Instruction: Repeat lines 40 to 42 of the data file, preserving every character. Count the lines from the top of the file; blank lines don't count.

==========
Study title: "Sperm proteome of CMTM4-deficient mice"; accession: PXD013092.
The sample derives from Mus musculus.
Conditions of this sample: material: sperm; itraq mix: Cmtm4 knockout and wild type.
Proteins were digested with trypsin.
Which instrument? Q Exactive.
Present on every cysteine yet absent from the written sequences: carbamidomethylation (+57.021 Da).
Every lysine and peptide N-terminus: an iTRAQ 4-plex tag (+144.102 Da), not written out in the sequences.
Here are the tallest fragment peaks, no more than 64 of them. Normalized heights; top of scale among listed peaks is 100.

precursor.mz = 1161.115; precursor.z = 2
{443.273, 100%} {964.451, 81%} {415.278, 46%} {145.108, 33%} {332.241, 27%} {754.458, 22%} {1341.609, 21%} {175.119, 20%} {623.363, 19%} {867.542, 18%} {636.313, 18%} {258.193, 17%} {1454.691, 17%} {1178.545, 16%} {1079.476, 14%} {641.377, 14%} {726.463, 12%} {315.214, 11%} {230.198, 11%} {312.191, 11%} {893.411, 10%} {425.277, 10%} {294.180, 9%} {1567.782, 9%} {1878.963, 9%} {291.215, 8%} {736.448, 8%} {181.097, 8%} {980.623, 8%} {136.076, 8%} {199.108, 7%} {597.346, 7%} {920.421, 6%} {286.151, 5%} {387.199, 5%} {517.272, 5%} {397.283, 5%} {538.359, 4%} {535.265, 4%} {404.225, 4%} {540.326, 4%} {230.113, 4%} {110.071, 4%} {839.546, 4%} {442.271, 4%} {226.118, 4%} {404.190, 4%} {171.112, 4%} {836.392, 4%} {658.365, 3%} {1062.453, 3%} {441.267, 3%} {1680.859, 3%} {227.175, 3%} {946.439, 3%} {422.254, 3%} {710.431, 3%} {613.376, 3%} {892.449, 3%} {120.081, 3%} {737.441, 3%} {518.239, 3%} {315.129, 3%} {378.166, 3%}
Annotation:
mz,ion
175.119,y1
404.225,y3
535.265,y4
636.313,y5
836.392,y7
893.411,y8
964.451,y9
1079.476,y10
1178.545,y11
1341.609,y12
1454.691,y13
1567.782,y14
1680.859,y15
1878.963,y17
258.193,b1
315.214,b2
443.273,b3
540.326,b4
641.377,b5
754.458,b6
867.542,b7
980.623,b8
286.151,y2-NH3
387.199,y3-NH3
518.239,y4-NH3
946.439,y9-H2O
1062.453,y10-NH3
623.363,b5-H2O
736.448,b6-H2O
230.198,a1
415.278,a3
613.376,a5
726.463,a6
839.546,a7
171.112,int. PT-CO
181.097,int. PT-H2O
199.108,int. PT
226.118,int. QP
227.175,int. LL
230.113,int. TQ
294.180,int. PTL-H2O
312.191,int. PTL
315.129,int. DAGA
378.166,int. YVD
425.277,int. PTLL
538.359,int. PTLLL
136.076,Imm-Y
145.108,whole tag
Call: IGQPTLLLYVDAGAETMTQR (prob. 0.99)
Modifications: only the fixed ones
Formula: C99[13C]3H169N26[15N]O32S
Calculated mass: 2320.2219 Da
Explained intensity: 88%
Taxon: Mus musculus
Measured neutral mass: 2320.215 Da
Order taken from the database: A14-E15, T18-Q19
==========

623.363,b5-H2O
736.448,b6-H2O
230.198,a1